Medical Use of Narcotics (Benefit Tips ® - © 2014)
Perspective of Narcotics
Since your drug benefit plan provides employees and their dependants access to narcotics it would be helpful to assess your perspective on this type of medication. Pain management is an important part of dealing with acute conditions such as surgery as well as chronic conditions such as fibromyalgia, rheumatoid arthritis, cancer related pain. Opioids have been used for thousands of years, yet the American “war on drugs” has stigmatized this class of medication and those who rely on it to reduce the feelings of pain. The fear of side-effects and addiction needs to be balanced with compassion for those suffering chronic pain.
Workplace Health and Safety
Medical use of narcotics by employees to manage chronic non-malignant pain may be a workplace health and safety issue due to changes in cognitive function such as sedation, unsteadiness and cognitive decline. Cognitive requirements are important components of job descriptions for positions that could put the employee, co-worker or third party at risk. The ability to asses an employee’s ability to perform their job is an important component of performance evaluation.
Opioids and the Treatment of Chronic Pain
Dental Frequency (Benefit Tips ® - © 2014)
Employees can get their teeth cleaned every 3 months even when their dental coverage limits recall dental visits to every 6, 9 or 12 months. It’s been going on for years and insurance companies have not been able to stop it.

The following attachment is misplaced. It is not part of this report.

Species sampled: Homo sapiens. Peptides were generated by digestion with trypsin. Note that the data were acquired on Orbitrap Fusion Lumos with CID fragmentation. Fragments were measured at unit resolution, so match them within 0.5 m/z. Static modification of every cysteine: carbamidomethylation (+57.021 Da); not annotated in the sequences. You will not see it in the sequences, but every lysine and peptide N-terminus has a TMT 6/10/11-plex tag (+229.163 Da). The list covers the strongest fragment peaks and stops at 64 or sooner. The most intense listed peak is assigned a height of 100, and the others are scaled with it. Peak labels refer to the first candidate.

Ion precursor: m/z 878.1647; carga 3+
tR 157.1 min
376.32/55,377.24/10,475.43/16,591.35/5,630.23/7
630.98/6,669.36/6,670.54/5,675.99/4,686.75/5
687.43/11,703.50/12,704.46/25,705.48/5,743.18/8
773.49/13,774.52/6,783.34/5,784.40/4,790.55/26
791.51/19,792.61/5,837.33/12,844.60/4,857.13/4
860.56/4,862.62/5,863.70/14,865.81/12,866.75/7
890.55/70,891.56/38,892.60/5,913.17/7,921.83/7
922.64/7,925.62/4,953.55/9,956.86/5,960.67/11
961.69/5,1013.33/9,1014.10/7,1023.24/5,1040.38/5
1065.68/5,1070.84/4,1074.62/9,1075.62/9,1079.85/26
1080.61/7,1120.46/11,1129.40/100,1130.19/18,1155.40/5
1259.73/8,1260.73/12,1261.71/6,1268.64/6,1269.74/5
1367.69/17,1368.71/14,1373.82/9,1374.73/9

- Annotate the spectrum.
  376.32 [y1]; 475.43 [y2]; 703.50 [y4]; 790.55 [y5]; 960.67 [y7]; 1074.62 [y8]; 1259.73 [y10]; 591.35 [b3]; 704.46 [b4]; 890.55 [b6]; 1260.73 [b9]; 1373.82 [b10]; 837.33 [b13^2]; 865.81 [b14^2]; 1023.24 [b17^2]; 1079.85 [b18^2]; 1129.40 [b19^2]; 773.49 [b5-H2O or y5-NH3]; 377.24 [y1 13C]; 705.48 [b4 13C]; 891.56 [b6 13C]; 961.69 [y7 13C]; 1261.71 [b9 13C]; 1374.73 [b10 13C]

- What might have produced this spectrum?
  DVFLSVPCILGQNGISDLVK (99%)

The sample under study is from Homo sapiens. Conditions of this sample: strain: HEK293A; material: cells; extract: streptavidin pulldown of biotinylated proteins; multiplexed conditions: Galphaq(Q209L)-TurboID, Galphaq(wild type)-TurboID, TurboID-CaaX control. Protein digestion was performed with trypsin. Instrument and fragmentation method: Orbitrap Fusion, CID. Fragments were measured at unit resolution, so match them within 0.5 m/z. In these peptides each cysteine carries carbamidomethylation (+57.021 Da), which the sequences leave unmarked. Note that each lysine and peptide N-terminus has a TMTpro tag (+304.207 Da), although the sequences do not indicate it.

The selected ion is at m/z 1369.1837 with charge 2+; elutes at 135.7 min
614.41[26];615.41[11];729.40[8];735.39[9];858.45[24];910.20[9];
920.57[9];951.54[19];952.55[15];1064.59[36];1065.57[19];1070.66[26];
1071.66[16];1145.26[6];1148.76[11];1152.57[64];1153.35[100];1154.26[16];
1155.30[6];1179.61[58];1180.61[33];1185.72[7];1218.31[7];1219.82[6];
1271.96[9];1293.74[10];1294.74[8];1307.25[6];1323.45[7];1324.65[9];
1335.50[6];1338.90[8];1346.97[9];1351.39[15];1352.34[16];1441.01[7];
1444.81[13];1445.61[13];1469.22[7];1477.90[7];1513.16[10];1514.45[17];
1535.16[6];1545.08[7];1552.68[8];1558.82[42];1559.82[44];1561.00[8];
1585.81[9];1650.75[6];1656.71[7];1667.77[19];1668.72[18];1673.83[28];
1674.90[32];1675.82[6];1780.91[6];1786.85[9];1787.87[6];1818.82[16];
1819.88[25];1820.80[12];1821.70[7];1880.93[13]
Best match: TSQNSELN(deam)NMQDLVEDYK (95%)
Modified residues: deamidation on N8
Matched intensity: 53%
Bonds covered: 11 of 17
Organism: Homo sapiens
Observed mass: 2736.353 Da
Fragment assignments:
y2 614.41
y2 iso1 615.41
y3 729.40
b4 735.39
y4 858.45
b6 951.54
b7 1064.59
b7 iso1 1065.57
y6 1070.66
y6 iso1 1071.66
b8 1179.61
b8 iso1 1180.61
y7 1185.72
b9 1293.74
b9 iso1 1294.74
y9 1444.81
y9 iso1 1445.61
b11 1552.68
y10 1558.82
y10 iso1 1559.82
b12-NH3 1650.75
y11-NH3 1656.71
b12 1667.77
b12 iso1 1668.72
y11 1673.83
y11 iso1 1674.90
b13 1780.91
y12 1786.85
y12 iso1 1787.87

Most dental insurance plans were designed decades ago when dentists performed all the services. Limits were placed on how frequently you could see the dentist for a routine checkup. In the early 1990s the 6-month limit was replaced with 9-months or even 12-months for adults.
At the turn of the century, dentists hired hygienists and encouraged patients to come in for a cleaning between dental visits and charged the insurance company for periodontal scaling. Dental claims increased quickly, driving benefits costs up dramatically.
Some insurers caught on pretty quick and required periodontal scaling in excess of an hour (four 15-minute units) to be performed by a periodontist (dental specialist) rather than the general practitioner (GP). This approached minimized the excessive scaling claims from GP, and encouraged serious cases to be referred to a specialist.
Another approach was to cover the recall exam which includes one 15-minute unit of scaling at 100% and have the employee pay a percentage (i.e. 25%) for extra scaling. This approach identifies what is considered additional cleaning and shares the financial responsibility.